Under the Radar's Mobility is all about accessing Web services while away from the comforts of your home computer. While a great deal of that has to do with phones, many of the sites and services can be useful even when you're back at the homestead. The first four companies showing their stuff are Boopsie, Buzzwire, Dial Directions, and ImThere. While all four have mobile components, Boopsie and Dial Directions are phone-centric.
Boopsie showed off its mobile search application, which has both a standalone application for phones with open platforms like Windows Mobile and Palm, along with a BREW and J2ME application, and an ajaxy Web interface the company touts as iPhone-friendly. The search tool is focused around categories, which the user has to choose before seeing a search box. Boopsie's CEO Greg Carpenter did a live demo of the service on a Palm Treo for finding a Wikipedia entry. The results come up live and very quickly. It's also got prefix search, meaning you need to type in only the first few letters of a word in multi-word searches.
The company makes its money from theme-skinned clients and an enterprise version that can be tweaked for businesses wanting to use it as an internal tool. Eventually Boopsie hopes to integrate keyword placement with wallpapers, ringtones, and all the other things that are making buckets of cash for mobile-phone companies.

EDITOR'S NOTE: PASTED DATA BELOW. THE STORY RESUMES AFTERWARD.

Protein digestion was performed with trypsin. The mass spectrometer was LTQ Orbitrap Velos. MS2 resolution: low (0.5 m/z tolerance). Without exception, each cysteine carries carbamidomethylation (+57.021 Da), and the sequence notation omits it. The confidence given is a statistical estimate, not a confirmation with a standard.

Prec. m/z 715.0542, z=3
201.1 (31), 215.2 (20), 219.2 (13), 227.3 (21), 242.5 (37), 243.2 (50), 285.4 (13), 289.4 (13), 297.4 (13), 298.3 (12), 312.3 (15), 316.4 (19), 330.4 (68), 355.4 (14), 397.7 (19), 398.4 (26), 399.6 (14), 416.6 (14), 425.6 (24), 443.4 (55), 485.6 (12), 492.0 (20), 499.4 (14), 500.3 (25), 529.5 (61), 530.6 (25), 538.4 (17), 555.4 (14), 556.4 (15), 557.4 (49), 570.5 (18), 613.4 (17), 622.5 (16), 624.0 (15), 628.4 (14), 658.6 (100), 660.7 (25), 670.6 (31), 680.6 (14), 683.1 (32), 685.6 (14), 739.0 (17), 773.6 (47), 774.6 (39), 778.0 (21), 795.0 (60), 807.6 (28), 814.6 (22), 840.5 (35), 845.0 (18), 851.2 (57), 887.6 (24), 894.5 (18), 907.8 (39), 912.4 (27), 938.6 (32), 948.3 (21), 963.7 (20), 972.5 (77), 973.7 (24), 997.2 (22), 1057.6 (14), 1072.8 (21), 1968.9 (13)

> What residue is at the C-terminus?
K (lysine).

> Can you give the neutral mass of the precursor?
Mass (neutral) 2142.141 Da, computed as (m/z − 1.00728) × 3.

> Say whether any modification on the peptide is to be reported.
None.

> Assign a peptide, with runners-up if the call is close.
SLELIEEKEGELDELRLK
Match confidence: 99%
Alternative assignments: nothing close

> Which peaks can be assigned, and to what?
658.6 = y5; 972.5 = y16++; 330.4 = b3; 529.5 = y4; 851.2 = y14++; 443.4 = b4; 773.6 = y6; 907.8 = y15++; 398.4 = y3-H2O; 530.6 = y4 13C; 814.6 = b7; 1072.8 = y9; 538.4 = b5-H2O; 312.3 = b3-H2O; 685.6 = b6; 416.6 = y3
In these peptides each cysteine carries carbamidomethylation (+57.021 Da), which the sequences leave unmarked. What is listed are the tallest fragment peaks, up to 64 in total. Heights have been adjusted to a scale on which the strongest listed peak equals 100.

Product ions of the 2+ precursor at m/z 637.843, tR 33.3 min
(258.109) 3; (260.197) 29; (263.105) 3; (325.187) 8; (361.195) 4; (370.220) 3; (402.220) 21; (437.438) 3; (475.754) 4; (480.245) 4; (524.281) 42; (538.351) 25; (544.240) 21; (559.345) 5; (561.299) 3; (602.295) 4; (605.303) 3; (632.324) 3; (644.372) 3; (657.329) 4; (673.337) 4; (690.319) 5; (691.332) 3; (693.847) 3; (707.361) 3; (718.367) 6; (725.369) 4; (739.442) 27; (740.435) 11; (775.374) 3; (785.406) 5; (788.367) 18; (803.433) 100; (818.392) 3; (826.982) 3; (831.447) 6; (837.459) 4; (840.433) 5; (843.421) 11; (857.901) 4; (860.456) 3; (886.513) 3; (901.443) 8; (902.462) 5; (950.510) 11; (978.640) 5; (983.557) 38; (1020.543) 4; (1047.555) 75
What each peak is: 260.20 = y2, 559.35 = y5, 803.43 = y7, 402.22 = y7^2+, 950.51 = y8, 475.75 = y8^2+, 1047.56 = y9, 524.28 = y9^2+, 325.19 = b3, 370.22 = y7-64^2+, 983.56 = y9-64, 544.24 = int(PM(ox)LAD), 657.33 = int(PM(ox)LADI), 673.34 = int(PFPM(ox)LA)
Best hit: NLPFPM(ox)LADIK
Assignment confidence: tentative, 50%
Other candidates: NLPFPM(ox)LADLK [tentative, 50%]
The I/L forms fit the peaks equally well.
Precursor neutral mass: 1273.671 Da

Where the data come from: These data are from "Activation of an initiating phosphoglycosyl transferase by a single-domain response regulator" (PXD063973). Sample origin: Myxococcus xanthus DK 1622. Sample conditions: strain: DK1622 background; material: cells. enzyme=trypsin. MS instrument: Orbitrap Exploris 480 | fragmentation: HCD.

The panel of judges chided Boopsie for putting too much pressure on the consumer who needs to pre-think searches by picking a category--something that goes against the current trend of letting users be "lazy" and simply type into a blank search box. Carpenter says consumers who use the application tend to use it extensively enough after doing a single search that they identify channels they go back to.
Buzzwire focuses on streaming media, which is made from audio, video, and written content like blog posts and news articles. The service is launching "early" next year, as soon as it can line up carrier support, although the company has had a 3000-user beta trial going since July. The application lets people find stuff to read, listen to, or watch online, and make customized lists of favorites that can be accessed on both the phone and from a desktop browser. There's also a social-networking component with a sharing service that lets users swap bookmarks with one another.
The big question from the moderators is how the company would maintain whatever deal it have with the carriers without being pushed out over time. Buzzwire's answer was that the content it serves up is king, and that it always tries to maintain compatibility on as many platforms as possible.… Read more